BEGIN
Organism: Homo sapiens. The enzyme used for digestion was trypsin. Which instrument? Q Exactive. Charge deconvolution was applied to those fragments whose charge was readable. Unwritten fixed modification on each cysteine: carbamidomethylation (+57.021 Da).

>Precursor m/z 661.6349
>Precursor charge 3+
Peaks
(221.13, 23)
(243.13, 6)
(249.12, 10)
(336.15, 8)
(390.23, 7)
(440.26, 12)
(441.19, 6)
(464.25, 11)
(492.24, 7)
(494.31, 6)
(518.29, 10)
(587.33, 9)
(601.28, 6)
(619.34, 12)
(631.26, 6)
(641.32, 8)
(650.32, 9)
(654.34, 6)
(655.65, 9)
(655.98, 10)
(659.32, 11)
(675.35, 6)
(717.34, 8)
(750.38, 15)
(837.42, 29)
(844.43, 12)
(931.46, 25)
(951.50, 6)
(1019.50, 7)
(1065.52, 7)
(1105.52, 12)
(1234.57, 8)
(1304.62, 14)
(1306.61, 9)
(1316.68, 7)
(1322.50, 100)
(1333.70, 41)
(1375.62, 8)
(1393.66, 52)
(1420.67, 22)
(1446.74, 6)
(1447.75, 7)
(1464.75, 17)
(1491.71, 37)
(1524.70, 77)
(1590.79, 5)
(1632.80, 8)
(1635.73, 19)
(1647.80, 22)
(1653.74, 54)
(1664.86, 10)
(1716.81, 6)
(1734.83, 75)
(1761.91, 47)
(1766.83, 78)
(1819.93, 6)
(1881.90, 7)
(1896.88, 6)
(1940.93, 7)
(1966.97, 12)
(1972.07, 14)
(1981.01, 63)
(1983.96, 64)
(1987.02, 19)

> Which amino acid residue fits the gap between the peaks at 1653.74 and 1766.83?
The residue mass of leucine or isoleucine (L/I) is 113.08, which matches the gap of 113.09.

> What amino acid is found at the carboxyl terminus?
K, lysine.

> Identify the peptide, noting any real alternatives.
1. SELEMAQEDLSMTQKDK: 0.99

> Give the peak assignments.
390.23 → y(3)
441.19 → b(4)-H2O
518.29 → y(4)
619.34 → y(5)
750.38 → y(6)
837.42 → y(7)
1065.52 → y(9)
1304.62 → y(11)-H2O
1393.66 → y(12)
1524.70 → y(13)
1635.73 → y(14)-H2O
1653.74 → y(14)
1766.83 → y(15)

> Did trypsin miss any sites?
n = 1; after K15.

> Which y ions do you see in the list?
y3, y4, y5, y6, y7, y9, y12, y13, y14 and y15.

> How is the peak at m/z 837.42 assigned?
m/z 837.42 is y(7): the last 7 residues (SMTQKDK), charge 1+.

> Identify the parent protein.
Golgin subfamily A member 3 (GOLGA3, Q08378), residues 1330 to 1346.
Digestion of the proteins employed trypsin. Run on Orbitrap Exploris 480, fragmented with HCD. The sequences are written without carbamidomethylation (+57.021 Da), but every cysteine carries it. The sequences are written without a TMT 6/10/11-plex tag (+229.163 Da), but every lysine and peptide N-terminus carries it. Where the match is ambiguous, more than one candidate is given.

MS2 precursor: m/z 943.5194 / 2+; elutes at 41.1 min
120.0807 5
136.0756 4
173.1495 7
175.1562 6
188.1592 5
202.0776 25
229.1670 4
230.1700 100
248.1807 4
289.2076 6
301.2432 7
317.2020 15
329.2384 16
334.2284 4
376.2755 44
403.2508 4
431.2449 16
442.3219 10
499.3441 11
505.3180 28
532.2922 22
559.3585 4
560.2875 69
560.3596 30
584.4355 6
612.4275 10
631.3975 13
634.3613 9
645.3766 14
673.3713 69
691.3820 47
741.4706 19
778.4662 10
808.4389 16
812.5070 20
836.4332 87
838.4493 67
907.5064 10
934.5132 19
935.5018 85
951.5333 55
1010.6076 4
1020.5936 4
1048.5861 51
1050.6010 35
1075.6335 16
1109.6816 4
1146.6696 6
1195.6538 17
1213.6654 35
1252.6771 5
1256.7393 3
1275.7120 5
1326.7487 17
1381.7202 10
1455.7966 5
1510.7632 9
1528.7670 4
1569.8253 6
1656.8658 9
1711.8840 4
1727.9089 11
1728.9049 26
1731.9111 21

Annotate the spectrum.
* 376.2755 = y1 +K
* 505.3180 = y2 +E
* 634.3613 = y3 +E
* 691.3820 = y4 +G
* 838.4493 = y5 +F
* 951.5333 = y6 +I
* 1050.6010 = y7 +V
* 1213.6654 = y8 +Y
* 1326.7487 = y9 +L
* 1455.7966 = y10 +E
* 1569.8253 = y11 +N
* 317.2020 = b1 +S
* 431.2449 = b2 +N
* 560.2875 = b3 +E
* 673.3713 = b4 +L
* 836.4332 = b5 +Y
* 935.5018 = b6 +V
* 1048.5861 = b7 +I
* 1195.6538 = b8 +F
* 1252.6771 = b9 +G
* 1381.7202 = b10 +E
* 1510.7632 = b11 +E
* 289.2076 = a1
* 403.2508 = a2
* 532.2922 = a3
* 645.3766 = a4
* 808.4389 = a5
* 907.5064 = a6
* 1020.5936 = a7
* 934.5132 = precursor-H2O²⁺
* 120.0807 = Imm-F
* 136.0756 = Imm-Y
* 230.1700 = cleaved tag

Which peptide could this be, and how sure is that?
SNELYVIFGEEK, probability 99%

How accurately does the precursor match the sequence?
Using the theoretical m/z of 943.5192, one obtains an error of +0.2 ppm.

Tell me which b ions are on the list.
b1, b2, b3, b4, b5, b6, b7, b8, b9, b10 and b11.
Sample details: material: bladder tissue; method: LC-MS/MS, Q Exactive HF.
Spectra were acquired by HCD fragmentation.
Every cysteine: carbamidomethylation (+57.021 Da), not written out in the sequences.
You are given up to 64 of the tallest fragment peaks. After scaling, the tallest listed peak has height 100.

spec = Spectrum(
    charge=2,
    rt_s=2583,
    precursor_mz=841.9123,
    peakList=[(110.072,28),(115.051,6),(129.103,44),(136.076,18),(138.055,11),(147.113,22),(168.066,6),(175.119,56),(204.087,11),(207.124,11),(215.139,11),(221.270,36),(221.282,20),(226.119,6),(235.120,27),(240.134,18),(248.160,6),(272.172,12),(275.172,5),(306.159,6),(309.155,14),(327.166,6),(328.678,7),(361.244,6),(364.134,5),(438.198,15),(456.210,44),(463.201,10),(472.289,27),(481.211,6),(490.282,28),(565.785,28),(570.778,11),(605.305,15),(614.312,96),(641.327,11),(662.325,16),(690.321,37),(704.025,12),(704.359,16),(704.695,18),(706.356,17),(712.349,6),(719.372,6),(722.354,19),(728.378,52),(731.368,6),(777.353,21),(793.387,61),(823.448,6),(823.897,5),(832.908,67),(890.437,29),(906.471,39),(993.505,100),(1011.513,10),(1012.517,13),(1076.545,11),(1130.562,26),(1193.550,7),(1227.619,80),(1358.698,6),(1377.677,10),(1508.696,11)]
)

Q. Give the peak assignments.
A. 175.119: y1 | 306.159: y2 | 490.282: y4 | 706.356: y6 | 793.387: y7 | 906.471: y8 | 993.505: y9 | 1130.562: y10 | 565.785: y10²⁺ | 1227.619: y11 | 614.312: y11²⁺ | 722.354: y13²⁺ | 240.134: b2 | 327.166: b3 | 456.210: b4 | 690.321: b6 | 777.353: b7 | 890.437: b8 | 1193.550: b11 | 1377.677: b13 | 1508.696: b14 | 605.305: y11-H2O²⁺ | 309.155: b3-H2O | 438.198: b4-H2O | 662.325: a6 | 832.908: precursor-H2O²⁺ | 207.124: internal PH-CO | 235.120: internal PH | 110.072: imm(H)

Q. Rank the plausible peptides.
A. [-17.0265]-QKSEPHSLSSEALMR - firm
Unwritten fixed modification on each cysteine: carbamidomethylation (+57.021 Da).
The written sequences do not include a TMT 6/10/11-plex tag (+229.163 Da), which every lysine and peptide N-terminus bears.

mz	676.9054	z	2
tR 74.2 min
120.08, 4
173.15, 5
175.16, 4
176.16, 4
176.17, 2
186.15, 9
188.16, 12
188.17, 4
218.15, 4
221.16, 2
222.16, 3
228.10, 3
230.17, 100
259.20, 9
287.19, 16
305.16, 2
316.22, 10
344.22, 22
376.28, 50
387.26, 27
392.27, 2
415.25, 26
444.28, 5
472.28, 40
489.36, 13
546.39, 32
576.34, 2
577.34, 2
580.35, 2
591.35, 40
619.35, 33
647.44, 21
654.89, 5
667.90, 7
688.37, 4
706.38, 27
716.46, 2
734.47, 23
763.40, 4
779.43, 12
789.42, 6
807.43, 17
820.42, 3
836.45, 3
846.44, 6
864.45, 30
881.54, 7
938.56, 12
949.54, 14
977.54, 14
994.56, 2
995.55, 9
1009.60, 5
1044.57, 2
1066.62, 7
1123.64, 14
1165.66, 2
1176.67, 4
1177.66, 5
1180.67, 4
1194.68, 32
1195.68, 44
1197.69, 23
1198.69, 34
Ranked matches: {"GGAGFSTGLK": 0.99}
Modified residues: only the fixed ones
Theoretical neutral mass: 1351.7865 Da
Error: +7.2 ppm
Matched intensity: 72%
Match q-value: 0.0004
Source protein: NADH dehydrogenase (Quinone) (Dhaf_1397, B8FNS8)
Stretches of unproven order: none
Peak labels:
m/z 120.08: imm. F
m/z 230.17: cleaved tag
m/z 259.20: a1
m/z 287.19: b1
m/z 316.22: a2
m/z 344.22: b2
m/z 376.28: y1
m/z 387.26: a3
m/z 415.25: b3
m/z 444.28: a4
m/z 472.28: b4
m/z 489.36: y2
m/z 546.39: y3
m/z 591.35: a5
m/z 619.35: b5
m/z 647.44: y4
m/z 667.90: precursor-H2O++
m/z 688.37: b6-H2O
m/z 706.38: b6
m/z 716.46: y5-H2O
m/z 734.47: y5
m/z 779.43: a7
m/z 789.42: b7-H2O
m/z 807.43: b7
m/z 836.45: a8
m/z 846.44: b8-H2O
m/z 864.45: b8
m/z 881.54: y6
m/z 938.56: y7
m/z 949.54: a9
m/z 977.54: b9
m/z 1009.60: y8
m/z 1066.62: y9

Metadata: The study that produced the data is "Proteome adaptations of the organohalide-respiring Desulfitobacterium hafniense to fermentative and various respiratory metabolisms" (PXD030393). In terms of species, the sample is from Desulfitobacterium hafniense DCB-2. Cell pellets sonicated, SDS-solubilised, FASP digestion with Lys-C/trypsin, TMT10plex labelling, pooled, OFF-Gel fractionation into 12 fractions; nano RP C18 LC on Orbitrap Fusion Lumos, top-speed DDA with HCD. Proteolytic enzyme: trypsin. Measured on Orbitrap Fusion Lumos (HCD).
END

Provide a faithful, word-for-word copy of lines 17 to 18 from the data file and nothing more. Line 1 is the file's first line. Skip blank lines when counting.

(601.28, 6)
(619.34, 12)